A clash of heavy weights for Fiji’s election

PM Bainimarama meets Rabuka at Drekeniwai (Pic-Fiji Sun)

All Fijians will go to polls this year around September to vote for their representatives in Parliament, a major event that is already gaining interest from mainstream media around the region and the world.

Returning for my second year at Uni and attending our first briefing conducted by the Vanuatu’s High Commission at Laucala Campus, Suva, one of the very first highlights addressed was Fiji’s upcoming election. And that is to stay away from any involvement in politics here in Fiji, especially as a regional student.

This piece is a general personal opinion at Fiji’s politics heating up in the lead up to the General election. It has nothing to do with promoting or accusing any political party or political leader.

The Fiji Sun News Paper reports that Republic of Fiji Military Forces Commander Rear Admiral Viliame Naupoto has reminded his officers at the Sukanaivalu Barracks in Labasa to be prepared for two major events this year. The two events are the 2018 General Election and the 40th anniversary of Fiji’s participation in the UN peace keeping mission.

Fiji is a country totally different to its Melanesian brothers. History reveals that Solomon Islands and Vanuatu has inherited some of the Polynesians races when they migrated years ago. But for Fiji it has more than that, they have the Polynesians, Micronesians, Rotumans, and even the Indo-Fijians who are all now treated and respected as only one (Fijians).

It is a country full of many histories when it comes to races and has had a number of Constitutional crises and a number of Constitutions coinciding with a number of coups has happened when it comes to politics. The country is currently operating under the 2013 Constitution which the government perceived as part of the long term solution to Fiji’s protracted political crises and instability.

Mainstream media around Fiji are already reporting on different candidates.

The Fiji Sun has described Fiji’s Current Prime Minister Voreqe Bainimarama and Attorney General Aiyaz Sayed-Khaiyum — both contesting under the ‘Fiji First Party’ as a ‘dynamic duo’.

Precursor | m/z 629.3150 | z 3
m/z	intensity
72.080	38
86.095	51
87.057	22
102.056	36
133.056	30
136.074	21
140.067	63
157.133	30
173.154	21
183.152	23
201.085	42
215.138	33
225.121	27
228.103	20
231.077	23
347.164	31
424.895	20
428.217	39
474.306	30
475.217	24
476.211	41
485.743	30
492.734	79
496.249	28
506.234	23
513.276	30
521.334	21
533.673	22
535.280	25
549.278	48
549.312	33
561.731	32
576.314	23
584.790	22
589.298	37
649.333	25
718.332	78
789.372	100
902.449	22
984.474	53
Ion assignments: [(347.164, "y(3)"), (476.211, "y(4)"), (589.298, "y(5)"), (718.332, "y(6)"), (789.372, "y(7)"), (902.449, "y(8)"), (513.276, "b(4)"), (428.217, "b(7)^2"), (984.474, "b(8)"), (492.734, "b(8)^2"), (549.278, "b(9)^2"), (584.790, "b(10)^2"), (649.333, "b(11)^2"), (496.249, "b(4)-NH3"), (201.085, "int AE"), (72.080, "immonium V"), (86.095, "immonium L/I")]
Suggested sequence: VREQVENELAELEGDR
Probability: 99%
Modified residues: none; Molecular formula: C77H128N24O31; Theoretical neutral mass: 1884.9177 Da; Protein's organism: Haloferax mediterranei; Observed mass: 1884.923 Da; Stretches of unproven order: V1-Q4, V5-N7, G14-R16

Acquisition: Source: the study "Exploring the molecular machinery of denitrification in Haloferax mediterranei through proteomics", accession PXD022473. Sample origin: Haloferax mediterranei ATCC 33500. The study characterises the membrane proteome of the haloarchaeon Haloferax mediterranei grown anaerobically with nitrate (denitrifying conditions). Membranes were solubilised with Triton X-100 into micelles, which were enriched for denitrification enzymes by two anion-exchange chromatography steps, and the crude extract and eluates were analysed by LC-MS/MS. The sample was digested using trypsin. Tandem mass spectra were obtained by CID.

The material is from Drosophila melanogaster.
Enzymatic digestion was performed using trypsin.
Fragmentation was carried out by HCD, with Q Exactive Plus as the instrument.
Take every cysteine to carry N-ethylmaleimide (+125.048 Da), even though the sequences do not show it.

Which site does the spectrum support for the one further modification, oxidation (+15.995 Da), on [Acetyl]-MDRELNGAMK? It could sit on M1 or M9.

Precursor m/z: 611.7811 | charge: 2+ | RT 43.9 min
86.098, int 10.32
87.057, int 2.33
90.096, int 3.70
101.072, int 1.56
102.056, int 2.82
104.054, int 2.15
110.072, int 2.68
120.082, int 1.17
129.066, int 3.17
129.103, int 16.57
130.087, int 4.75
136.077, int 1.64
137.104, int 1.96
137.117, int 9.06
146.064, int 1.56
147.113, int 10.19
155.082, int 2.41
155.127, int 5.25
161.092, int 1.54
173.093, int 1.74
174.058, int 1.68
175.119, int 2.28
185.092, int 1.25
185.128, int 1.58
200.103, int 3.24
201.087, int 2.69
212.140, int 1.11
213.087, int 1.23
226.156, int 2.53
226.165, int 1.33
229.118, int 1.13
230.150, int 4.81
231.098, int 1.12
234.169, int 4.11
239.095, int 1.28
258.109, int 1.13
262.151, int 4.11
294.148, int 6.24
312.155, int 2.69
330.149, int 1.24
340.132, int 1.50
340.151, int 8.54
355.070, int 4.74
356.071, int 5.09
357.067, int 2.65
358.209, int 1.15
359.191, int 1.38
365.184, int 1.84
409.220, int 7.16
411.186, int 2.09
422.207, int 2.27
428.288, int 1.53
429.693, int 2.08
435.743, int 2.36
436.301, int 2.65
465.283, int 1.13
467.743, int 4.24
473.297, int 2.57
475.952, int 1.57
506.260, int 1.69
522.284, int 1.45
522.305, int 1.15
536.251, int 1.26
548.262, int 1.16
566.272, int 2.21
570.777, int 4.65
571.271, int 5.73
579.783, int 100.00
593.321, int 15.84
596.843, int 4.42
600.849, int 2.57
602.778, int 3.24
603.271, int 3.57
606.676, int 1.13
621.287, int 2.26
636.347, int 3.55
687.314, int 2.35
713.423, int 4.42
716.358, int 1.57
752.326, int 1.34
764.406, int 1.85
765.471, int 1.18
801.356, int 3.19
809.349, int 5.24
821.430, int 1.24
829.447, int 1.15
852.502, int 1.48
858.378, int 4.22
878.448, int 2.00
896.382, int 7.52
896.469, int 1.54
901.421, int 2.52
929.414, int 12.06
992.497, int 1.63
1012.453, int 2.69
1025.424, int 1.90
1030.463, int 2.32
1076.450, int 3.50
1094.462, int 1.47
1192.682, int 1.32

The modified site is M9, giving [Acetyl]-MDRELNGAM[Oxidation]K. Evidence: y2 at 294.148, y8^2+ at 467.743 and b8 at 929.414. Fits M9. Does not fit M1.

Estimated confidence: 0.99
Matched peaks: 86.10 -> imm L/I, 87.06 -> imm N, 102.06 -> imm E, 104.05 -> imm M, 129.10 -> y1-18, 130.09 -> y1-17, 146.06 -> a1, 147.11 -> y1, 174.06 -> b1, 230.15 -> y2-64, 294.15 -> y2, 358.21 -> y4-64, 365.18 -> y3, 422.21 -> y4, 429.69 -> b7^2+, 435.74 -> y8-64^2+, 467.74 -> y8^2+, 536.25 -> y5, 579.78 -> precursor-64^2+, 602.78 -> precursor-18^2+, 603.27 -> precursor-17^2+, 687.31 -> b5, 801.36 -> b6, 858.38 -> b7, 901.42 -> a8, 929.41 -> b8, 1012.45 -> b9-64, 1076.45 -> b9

It will be the second election since Mr Bainimarama won a landslide victory at the polls in 2014, the first since he seized power in a coup in 2006.

Another political leader who has captured a lot of media attention is the Social Democratic Party Liberal Party of Fiji (SODELPA) headed by former Prime Minister of Fiji, Sitiveni L Rabuka.

“Social Democratic Liberal Party (SODELPA) Party Leader, former Prime Minister, Sitiveni L Rabuka said today that a SODELPA Government will remove the tertiary loan scheme operated by the Tertiary Scholarships and Loans Board established by the Bainimarama Government, convert existing loans to scholarships, and offer scholarships to all tertiary students who wish to study. He said this would be an extension free education to tertiary institutions,” the SODELPA reported on its blog.

The Sun newspaper described Sitiveni Rabuka going head to head with Voreqe Bainimarama in the 2018 again as a “star heavyweight billing”.

Bainimarama again declared his bold stand to always promote fairness for all Fijians despite ethnicity, provincialism, economic status or religion.

Fiji is way ahead in terms of development and already the current government has met with the Indian government during the recent World Sustainable Development Summit to seek assistance from the Indian government on Railway infrastructure. That is to provide transport for everyday passengers.

As the Fiji election is approaching it will be a good experience to see how the elections are conducted and who will be their new government.

Again it will be up to the people of Fiji to choose their next leaders in their national Parliament. Democracy is a big word but again it will be up to the people to decide a government of the people, by the people, and for the people.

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